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by: Patricia Benner
Many schools of nursing are embarked upon transforming their nursing curriculum in response to the Carnegie National Study of Nursing Education, the IOM/Robert Woods Johnson Futures Report, the Lancet Report, The Essentials of Baccalaureate Nursing Education, and the QSEN Report on Quality and Safety Education for Nurses. These external demands are met with faculty realizing that that their curriculum may be ten or more years old and in need of revision. Where to begin?
We will focus on strategies to help in transforming a curriculum. Both the effectiveness and artfulness of a curriculum depends on identifying local knowledge and strengths and yet be relevant to diversity and global demands for nursing care. This sounds a little like the fabled mythical dessert that must be hot and cold at the same time. A local curriculum, based upon local strengths and resources that captures unique contributions of particular schools while attending to national and global demands, not to mention national and regional accreditation.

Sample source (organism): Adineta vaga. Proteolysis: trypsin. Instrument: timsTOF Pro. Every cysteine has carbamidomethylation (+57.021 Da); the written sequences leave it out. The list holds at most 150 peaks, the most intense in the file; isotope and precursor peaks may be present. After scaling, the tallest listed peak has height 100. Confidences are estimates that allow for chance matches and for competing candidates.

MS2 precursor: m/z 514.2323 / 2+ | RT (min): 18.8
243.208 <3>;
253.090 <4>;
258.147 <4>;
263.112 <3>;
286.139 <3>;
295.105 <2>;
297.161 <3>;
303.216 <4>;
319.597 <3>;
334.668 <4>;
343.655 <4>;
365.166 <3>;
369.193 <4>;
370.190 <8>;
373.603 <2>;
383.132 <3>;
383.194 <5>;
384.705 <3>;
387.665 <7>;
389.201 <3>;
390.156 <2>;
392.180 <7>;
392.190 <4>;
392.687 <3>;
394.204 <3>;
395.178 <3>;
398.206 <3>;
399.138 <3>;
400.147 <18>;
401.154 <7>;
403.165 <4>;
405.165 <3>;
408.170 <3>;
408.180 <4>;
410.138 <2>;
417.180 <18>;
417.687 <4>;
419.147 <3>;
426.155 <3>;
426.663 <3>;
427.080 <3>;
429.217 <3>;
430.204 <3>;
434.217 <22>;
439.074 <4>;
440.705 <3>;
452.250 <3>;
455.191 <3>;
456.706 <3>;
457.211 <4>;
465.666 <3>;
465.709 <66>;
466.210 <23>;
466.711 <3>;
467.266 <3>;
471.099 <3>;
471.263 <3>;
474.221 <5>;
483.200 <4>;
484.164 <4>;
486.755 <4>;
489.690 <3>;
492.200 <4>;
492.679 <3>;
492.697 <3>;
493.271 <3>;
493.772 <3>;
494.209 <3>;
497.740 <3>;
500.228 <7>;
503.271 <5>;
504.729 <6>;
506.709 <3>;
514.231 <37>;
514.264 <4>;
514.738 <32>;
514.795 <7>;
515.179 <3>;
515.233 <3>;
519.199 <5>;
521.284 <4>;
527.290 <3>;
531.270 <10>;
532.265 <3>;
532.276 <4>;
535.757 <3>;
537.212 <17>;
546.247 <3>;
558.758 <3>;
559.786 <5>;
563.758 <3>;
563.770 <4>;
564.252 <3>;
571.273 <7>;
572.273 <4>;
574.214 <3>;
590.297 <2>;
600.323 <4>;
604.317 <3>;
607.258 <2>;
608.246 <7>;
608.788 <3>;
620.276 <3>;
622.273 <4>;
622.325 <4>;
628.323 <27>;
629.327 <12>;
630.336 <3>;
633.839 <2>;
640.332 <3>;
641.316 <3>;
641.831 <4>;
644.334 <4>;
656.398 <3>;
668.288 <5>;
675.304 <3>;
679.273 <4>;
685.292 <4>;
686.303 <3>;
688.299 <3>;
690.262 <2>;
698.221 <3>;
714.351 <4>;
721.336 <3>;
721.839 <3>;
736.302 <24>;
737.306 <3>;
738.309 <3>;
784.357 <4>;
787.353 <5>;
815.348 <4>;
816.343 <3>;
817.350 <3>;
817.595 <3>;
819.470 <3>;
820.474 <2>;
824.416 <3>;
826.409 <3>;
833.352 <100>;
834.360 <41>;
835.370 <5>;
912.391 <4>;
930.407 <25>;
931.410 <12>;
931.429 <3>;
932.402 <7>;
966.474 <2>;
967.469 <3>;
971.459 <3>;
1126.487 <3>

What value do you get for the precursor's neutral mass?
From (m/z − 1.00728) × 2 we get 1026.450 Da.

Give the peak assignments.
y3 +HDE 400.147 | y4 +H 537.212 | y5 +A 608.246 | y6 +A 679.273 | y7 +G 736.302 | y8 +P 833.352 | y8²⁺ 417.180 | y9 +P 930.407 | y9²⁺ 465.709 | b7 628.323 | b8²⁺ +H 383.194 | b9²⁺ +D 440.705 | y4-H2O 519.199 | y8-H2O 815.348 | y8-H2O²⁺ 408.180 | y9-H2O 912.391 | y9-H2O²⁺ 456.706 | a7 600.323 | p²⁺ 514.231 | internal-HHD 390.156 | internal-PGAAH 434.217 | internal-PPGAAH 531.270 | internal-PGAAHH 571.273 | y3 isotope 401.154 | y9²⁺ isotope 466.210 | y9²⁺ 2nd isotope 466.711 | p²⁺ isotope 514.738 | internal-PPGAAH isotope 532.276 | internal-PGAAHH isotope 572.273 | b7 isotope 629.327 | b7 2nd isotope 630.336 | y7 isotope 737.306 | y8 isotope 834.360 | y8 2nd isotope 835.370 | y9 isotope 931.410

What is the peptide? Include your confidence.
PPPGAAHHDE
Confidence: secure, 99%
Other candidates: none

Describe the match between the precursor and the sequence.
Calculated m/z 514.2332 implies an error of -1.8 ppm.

There is a theme here. Nursing Education is called upon to upgrade nursing education to meet current levels of science required for highly technical health care environments even as health care shifts to more ambulatory, community and home care. Nurses are expected to play a key role in health promotion as they also are expected to help an aging population with many chronically ill patients, and technology dependent adults and children. Again, where to begin? How to incorporate the multiple competing demands for the nurse of tomorrow?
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